Victory can be achieved by capturing citadels, but that’s not the only way you can win. Each side has their own unique victory condition, and some of them are bonkers. The Fremen can win by having nobody control certain citadels, for example, while the Bene Gesserit have an insane trick where the player is allowed early in the game to predict which other player is going to win, and in what turn (games are capped at 10 turns). If the Bene Gesserit player gets that right, then they win, beating the person who actually won.

Which is crazy enough, but now consider that Dune encourages the creation of formal alliances. Allies can not only help each other out by lending some of their unique faction powers, but you can share in victory conditions, so if one of the alliance member’s two unique criteria are met, then both win. Essentially, most people are always playing as only half a side, and it’s only when you form an alliance that you unlock a real sense of power.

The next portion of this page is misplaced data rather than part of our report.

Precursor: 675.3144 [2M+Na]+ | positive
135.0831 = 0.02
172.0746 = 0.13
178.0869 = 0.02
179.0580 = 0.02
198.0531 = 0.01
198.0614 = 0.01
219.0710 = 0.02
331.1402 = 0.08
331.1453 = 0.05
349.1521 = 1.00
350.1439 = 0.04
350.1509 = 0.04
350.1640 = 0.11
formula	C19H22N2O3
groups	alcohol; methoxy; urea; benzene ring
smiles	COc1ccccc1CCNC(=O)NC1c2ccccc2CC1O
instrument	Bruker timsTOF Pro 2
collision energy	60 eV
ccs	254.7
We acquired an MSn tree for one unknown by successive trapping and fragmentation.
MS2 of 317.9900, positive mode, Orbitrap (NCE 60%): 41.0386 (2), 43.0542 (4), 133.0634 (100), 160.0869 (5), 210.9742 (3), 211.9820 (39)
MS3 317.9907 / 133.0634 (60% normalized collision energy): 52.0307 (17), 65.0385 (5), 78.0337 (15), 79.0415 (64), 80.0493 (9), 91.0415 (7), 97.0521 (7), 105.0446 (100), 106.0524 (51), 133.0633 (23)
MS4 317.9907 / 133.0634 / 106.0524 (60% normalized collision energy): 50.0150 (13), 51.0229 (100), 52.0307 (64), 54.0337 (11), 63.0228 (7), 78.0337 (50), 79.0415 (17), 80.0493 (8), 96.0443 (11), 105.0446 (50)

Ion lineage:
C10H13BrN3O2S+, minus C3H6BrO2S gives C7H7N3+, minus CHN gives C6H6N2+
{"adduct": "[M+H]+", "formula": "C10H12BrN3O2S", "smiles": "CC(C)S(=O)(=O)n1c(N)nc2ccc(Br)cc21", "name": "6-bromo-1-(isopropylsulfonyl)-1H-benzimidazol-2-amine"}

Every game, then, is an experiment in weirdness and death, as factions are cobbled together and everybody gets to enjoy (or sometimes suffer) the result of a union between, say, the Fremen and Harkonnen, or the Bene Gesserit and Spice Guild. And the next time you play, every alliance is different again, like you’re all some black-clad Dr. Moreau of Arrakis, constantly giving birth to hideous and powerful new superfactions.